“When I started, I was using these people in Korea to fulfill my aspirations to go to Sundance, but I found something much great” says Brian Ivie, director of “The DropBox.” His critically-acclaimed movie has made him a major player in a burgeoning faith film industry.
(RNS) As world leaders and ordinary citizens gathered to remember Nelson Mandela, abortion foes objected in blistering tones to his support for a sweeping abortion rights law they said negates any good the anti-apartheid leader achieved.
(RNS) Once the appeal period is over, the city will follow normal procedures and cremate and bury the remains of 47 bodies aborted by Kermit Gosnell, despite pleas from the Philadelphia archdiocese to give them a religious burial.
(RNS) A spokeswoman for the Philadelphia district attorney said several people have called and tweeted requests for the bodies of babies killed by abortion provider Kermit Gosnell, but the ultimate decision will come from the medical examiner’s office.
(RNS) When rogue abortionist Kermit Gosnell was found guilty of delivering and then killing late-term infants, abortion opponents were convinced they had a case that could finally reshape a static abortion debate. Yet for a variety of reasons, those prayers for a game-changing impact may go unanswered.
Throngs of anti-abortion activists gathered on the National Mall Friday (Jan. 25) for a rally marking the 40th anniversary of the Supreme Court decision to legalize abortion. After speeches by new March for Life President Jeanne Monahan and political and religious leaders, they marched to the steps of the high court.
I suppose there are other ways the abortion rights movement could undermine its cause, but the video posted below seems pretty effective, and ironic: just as pro-lifers are debating whether they should use graphic images, since they turn off so many people, the Center for Reproductive Rights takes the opposite tack with this send-up of a turn on. In it, actor Mehcad Brooks does an unctuous come on to the Roe v. Wade decision, which turned 40 this week. Husband to wife? Or gigolo to a client? Why didn’t they just send around a sonogram of Cecile Richards?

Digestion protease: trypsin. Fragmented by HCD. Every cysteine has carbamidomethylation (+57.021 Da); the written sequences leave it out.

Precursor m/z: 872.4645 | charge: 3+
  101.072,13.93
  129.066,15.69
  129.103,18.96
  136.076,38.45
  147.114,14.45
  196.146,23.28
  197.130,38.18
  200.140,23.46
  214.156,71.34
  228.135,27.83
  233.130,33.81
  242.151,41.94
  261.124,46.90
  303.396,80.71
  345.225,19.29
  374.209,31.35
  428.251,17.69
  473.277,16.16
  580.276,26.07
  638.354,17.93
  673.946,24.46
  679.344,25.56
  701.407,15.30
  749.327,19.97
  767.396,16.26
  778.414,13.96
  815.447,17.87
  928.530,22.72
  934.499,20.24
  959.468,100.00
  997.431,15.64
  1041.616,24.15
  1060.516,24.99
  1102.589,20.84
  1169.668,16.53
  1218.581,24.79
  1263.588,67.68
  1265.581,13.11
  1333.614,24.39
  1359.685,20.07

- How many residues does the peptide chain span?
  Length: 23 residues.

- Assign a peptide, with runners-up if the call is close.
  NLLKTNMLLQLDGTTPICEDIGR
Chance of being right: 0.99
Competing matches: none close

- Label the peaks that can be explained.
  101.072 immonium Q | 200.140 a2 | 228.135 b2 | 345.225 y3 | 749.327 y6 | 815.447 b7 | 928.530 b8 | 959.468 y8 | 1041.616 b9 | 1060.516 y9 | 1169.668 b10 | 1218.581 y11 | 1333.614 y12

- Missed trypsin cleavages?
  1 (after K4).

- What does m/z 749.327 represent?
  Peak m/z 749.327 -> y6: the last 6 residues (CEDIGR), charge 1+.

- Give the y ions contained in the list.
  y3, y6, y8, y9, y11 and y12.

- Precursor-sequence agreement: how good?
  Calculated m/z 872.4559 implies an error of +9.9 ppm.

Rather, it is a thing, as Catholic World Report explains:
Kelsey Hazzard is a 24-year-old, pro-life University of Miami alumna and recent graduate of the University of Virginia School of Law. She was raised in the United Methodist Church, but as an adult began having doubts about God. “I took a break from religion for a while, and soon realized that it had no impact whatsoever on my morals,” she said. She now describes herself as an “apatheist,” meaning she does not care whether God exists or not, although she says she finds God’s existence “highly unlikely.”
“I was pro-life the instant I learned what abortion was,” said Hazzard, who is a legal fellow at Americans United for Life. “But my position became much stronger in college, when I took a course on prenatal development.”
In 2009, Hazzard founded Secular ProLife (SPL), a group whose vision is “a world in which abortion is unthinkable, for people of every faith and no faith.” Hazzard, SPL’s president, created the group in part to attract non-religious people to the pro-life movement.
(RNS) When thousands of abortion opponents gather Friday to protest 40 years of Roe v. Wade, they will be divided in how to stir people to join their cause: shock them with graphic images of aborted fetuses, or convince them with affecting ultrasounds and reasonable arguments.